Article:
RICHARDSON'S COMMERCIAL LAW— Without an equal for teaching the kind of law
your students can use after they leave you. Is not that the best text to use.

BOOTH'S DICTATOR — Part 3 — Court, Legislative, Convention and General Re-
porting. Enough said ! Every teacher wants it for every student, and we will hear
from you. If we don't, you will hear from it in a neighboring school.

And so it goes on down the list. We sell books. At this date (August 1 5th) we are
swamped with orders — and they are welcome and appreciated. Business is booming —




In answering advertisements please mention the Penman's Abt Jodbnal.

<^/c/wuinj QTliLqJvui/iuIP


Going West?

THE TRAVEL WESTWARD this year is re-
ported to exceed all previous records. Many
thousands are availing themselves of the induce-
ments offered in connection with the convention
of the National Education Association at Denver,
and the Alaska-Yukon-Pacific Exposition at

We are always glad when we see the tide of
travel flowing westward. Nothing can be more
inspiring, or intellectually broadening than a trip
to the great western country. The man or woman
who has not traveled in the west cannot possibly
realize the tremendous resources and possibilities
of this wonderful country.

Like all new countries, the west is progres-
sive; it is the embodiment of the latest and most
improved methods in everything. It is not held
in the bonds of tradition and reverence for the
things that are old because they are old.

Among those who are going west this year are
many who are engaged in business education.
We earnestly urge them to devote at least a por-
tion of their time to visiting the western public
and private schools. If they do we venture to
predict that they will be surprised at the high
standard maintained by these schools. From our
own experience, we unhesitatingly assert that the
leading schools of the Pacific coast rank second
to none in the country, and far above the average
in equipment and attendance. In the caliber
of their teachers and students the commercial
schools of the Pacific coast are not surpassed
anywhere. In the big cities of the east there are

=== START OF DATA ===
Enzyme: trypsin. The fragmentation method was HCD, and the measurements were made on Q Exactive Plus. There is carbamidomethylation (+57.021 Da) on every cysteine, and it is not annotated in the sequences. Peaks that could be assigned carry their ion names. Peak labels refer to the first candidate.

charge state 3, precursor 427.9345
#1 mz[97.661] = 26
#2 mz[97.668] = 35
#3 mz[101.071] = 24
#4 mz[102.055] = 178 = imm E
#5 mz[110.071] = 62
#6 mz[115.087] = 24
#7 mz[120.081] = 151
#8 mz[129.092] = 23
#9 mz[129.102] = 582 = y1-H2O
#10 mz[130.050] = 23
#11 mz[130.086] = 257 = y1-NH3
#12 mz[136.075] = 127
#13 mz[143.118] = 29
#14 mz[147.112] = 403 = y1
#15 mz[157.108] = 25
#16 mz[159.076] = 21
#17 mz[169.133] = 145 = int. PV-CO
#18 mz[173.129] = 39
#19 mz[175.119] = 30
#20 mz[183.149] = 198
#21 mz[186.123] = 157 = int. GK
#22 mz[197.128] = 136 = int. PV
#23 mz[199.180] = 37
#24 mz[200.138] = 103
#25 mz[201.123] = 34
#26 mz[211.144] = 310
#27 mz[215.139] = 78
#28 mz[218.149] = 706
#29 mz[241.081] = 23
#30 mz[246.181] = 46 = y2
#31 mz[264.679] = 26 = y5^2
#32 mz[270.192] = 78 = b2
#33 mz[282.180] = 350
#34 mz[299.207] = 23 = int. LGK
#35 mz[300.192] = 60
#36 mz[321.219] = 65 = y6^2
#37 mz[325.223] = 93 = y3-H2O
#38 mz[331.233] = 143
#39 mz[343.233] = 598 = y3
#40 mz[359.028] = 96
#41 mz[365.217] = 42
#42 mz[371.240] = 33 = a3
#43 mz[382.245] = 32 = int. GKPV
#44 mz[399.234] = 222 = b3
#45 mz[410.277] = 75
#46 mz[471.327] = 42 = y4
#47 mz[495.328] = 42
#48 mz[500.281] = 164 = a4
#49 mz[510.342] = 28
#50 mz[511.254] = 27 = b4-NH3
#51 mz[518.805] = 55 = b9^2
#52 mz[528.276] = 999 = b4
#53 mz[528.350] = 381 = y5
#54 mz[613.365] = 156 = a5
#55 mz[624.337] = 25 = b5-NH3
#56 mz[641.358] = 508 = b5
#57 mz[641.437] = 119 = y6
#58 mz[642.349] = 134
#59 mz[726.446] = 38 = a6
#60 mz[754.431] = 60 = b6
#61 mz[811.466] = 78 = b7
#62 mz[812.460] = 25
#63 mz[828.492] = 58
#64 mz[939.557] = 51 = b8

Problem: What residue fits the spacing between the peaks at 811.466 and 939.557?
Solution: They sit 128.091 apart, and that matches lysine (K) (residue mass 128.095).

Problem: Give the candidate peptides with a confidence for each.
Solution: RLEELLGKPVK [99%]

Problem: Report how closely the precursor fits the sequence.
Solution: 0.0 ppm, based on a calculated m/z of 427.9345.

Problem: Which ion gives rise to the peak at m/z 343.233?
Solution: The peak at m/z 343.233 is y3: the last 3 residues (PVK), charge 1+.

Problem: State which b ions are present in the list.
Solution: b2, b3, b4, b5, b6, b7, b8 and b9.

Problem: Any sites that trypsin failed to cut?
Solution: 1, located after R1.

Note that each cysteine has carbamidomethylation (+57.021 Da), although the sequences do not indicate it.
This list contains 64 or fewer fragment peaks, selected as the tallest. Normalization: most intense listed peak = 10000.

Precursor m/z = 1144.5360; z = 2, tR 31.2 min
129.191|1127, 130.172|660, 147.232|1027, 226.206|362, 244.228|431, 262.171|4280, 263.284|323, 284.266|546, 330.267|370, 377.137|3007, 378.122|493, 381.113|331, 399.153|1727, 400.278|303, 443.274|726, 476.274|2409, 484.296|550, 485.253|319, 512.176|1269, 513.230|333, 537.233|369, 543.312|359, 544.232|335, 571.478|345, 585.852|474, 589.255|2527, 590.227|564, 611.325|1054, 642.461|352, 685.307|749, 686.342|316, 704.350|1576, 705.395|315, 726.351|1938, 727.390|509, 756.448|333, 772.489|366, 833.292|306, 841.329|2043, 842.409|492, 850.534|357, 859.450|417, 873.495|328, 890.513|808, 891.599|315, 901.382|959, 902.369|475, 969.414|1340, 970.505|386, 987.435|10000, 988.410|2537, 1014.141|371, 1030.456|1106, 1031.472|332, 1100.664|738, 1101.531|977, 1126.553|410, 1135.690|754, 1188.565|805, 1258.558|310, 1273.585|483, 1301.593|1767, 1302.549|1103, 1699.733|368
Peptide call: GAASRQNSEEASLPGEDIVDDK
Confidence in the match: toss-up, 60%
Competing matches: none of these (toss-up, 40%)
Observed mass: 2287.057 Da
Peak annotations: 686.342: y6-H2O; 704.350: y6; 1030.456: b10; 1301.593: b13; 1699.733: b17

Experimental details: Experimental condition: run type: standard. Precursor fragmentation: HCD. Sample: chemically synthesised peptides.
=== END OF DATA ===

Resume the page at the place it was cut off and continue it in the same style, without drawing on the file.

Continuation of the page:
few schools that can compare with the commercial
schools of San Francisco, Los Angeles, Seattle,
Spokane, Portland, and the other cities on the
Pacific coast.

The western teachers and school managers
desire the best, and so in the west — the middle-
west, the north-west, the south-west, the far west
— Gregg Shorthand is predominant. There are
few schools of importance in which it is not
taught. It has helped to build up the attendance
and prestige of the schools, and the keen com-

petition in methods of teaching it has developed
results which have been beneficial to all of the

In the middle-west, it is taught in 110 schools
in Illinois, 80 in Missouri, 75 in Iowa, 48 in Wis-
consin, and 45 in Michigan.

In the north-west, it is taught in 65 schools in
Minnesota, in about 33 in Nebraska, and in 30 in
the Dakotas; (in the cities of Minneapolis and St.
Paul, it is taught in 23 schools of various kinds,
including all the high schools of Minneapolis).

In the south-west, in Kansas it is taught in 46
schools, 33 in Texas, and 25 in Oklahoma.

In the far west, it is taught in 30 schools in
Colorado (in Denver, in 2 high schools and 3 busi-
ness colleges); in 10 schools in Montana, 9 in
Idaho, and 10 in Utah.

On the coast, it is taught in 73 schools in Cali-
fornia (in San Francisco, in 2 business colleges;
Los Angeles, 3 business colleges ; San Jose, in the
high school and both business colleges); in Wash-
ington, it is taught in 37 schools (in Seattle, in
both high schools and in 5 private schools; in Spo-
kane, 2 high schools and 4 business colleges); in
Oregon, it is taught in about 20 schools (in the
high school and 3 other schools in Portland).

Now perhaps you understand why, in begin-
ning our campaign in the eastern states, we should
like to have a personally conducted party of teach-
ers through the west !

This advertisement was suggested by visits
we received while in the Chicago office from
several school proprietors and teachers who were
returning from the west. Some of these eastern
school proprietors and teachers called upon us
simply because they had been so profoundly im-
pressed by the popularity of Gregg Shorthand
with the schools wherever they went in the western
country, and the splendid results that were being
achieved with it.

GO WEST ! Visit the western schools and
investigate the systems they are using, and the
results they are securing.

The Gregg Publishing Company



Jn answering advertisements please mention the Penman's Art Journal.


Reliable Commercial Text-Books

all others of their kind combined. This phenomenal success is due to the fact that they are especially
adapted to practical and satisfactory work in Commercial Schools and the Commercial Departments
of Secondary Schools. Among the more recent publications in the series are :

Modern Illustrative Bookkeeping

It gives careful instruction in the elements of book-
keeping ; thorough drill in making records in books ot
original entry; easy and progressive instruction for
posting original records ; test ledgers to give students
additional drill in closing ledger accounts; reproduced
pen-written incoming vouchers, and individual price

Moore's New Commercial Arithmetic

In the preparation of this book, business men have
been consulted freely. Its distinctive individuality is
due to the manner in which the topics are treated and
to the practical character and great variety of the
problems. All complicated and obsolete subjects and
all puzzles have been studiously avoided.

Gano's Commercial Law

This volume provides a thorough, practical course
in elementary commercial law, a knowledge of which
cannot fail to be of great benefit to every business man.